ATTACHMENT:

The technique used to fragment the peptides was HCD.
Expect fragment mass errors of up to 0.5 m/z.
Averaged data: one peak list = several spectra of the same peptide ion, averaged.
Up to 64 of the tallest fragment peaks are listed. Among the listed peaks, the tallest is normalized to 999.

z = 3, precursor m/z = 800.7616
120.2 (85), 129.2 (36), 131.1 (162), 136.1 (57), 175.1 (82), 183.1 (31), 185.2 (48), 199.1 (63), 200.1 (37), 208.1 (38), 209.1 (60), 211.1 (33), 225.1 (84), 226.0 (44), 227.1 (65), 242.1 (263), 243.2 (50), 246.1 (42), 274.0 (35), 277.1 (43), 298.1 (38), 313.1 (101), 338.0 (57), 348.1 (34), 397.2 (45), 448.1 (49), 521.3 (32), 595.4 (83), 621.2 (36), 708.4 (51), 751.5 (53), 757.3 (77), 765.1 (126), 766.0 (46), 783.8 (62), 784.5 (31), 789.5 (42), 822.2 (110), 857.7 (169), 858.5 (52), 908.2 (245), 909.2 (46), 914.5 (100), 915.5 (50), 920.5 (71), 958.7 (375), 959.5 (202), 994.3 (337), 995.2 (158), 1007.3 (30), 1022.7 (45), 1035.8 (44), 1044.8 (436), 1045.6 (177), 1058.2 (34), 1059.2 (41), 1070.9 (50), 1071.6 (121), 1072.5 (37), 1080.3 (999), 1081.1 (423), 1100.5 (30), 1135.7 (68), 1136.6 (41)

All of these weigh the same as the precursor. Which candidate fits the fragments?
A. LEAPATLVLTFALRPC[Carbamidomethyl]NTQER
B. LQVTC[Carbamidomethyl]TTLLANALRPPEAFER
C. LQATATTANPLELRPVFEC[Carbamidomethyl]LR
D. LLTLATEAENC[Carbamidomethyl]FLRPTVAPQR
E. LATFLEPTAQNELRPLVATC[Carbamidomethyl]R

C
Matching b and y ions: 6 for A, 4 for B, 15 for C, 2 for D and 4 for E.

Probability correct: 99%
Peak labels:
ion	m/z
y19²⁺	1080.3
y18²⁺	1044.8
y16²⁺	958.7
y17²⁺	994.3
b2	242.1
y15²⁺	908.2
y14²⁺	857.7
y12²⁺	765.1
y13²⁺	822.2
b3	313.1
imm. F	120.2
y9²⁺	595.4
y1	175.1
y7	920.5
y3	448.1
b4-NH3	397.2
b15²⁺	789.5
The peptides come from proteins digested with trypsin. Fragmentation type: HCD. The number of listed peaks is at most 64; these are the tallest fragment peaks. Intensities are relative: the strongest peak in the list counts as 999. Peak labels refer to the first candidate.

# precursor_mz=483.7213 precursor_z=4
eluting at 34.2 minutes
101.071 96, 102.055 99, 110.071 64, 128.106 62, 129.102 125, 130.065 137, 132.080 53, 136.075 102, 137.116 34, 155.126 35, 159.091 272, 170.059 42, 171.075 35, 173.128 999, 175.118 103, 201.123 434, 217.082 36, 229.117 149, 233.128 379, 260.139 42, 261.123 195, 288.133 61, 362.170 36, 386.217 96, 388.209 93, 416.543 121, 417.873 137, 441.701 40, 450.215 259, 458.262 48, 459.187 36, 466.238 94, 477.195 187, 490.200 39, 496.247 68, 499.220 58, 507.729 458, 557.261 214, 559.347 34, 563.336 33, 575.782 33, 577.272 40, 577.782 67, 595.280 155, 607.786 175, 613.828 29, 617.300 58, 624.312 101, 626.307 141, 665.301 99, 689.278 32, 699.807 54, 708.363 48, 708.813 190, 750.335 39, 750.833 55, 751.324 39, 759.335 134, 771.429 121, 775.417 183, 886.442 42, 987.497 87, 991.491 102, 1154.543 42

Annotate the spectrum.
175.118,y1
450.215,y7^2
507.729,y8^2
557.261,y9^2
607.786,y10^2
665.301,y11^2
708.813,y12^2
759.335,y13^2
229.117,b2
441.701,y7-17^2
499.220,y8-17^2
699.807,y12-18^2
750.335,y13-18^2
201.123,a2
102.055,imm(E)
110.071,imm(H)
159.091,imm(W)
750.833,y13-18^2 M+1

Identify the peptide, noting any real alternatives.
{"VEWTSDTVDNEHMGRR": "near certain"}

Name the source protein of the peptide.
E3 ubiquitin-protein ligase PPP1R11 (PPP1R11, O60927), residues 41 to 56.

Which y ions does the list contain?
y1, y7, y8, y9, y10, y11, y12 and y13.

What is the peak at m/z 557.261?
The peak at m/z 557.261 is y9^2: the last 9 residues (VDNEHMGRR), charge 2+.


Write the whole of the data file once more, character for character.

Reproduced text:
The technique used to fragment the peptides was HCD.
Expect fragment mass errors of up to 0.5 m/z.
Averaged data: one peak list = several spectra of the same peptide ion, averaged.
Up to 64 of the tallest fragment peaks are listed. Among the listed peaks, the tallest is normalized to 999.

z = 3, precursor m/z = 800.7616
120.2 (85), 129.2 (36), 131.1 (162), 136.1 (57), 175.1 (82), 183.1 (31), 185.2 (48), 199.1 (63), 200.1 (37), 208.1 (38), 209.1 (60), 211.1 (33), 225.1 (84), 226.0 (44), 227.1 (65), 242.1 (263), 243.2 (50), 246.1 (42), 274.0 (35), 277.1 (43), 298.1 (38), 313.1 (101), 338.0 (57), 348.1 (34), 397.2 (45), 448.1 (49), 521.3 (32), 595.4 (83), 621.2 (36), 708.4 (51), 751.5 (53), 757.3 (77), 765.1 (126), 766.0 (46), 783.8 (62), 784.5 (31), 789.5 (42), 822.2 (110), 857.7 (169), 858.5 (52), 908.2 (245), 909.2 (46), 914.5 (100), 915.5 (50), 920.5 (71), 958.7 (375), 959.5 (202), 994.3 (337), 995.2 (158), 1007.3 (30), 1022.7 (45), 1035.8 (44), 1044.8 (436), 1045.6 (177), 1058.2 (34), 1059.2 (41), 1070.9 (50), 1071.6 (121), 1072.5 (37), 1080.3 (999), 1081.1 (423), 1100.5 (30), 1135.7 (68), 1136.6 (41)

All of these weigh the same as the precursor. Which candidate fits the fragments?
A. LEAPATLVLTFALRPC[Carbamidomethyl]NTQER
B. LQVTC[Carbamidomethyl]TTLLANALRPPEAFER
C. LQATATTANPLELRPVFEC[Carbamidomethyl]LR
D. LLTLATEAENC[Carbamidomethyl]FLRPTVAPQR
E. LATFLEPTAQNELRPLVATC[Carbamidomethyl]R

C
Matching b and y ions: 6 for A, 4 for B, 15 for C, 2 for D and 4 for E.

Probability correct: 99%
Peak labels:
ion	m/z
y19²⁺	1080.3
y18²⁺	1044.8
y16²⁺	958.7
y17²⁺	994.3
b2	242.1
y15²⁺	908.2
y14²⁺	857.7
y12²⁺	765.1
y13²⁺	822.2
b3	313.1
imm. F	120.2
y9²⁺	595.4
y1	175.1
y7	920.5
y3	448.1
b4-NH3	397.2
b15²⁺	789.5
The peptides come from proteins digested with trypsin. Fragmentation type: HCD. The number of listed peaks is at most 64; these are the tallest fragment peaks. Intensities are relative: the strongest peak in the list counts as 999. Peak labels refer to the first candidate.

# precursor_mz=483.7213 precursor_z=4
eluting at 34.2 minutes
101.071 96, 102.055 99, 110.071 64, 128.106 62, 129.102 125, 130.065 137, 132.080 53, 136.075 102, 137.116 34, 155.126 35, 159.091 272, 170.059 42, 171.075 35, 173.128 999, 175.118 103, 201.123 434, 217.082 36, 229.117 149, 233.128 379, 260.139 42, 261.123 195, 288.133 61, 362.170 36, 386.217 96, 388.209 93, 416.543 121, 417.873 137, 441.701 40, 450.215 259, 458.262 48, 459.187 36, 466.238 94, 477.195 187, 490.200 39, 496.247 68, 499.220 58, 507.729 458, 557.261 214, 559.347 34, 563.336 33, 575.782 33, 577.272 40, 577.782 67, 595.280 155, 607.786 175, 613.828 29, 617.300 58, 624.312 101, 626.307 141, 665.301 99, 689.278 32, 699.807 54, 708.363 48, 708.813 190, 750.335 39, 750.833 55, 751.324 39, 759.335 134, 771.429 121, 775.417 183, 886.442 42, 987.497 87, 991.491 102, 1154.543 42

Annotate the spectrum.
175.118,y1
450.215,y7^2
507.729,y8^2
557.261,y9^2
607.786,y10^2
665.301,y11^2
708.813,y12^2
759.335,y13^2
229.117,b2
441.701,y7-17^2
499.220,y8-17^2
699.807,y12-18^2
750.335,y13-18^2
201.123,a2
102.055,imm(E)
110.071,imm(H)
159.091,imm(W)
750.833,y13-18^2 M+1

Identify the peptide, noting any real alternatives.
{"VEWTSDTVDNEHMGRR": "near certain"}

Name the source protein of the peptide.
E3 ubiquitin-protein ligase PPP1R11 (PPP1R11, O60927), residues 41 to 56.

Which y ions does the list contain?
y1, y7, y8, y9, y10, y11, y12 and y13.

What is the peak at m/z 557.261?
The peak at m/z 557.261 is y9^2: the last 9 residues (VDNEHMGRR), charge 2+.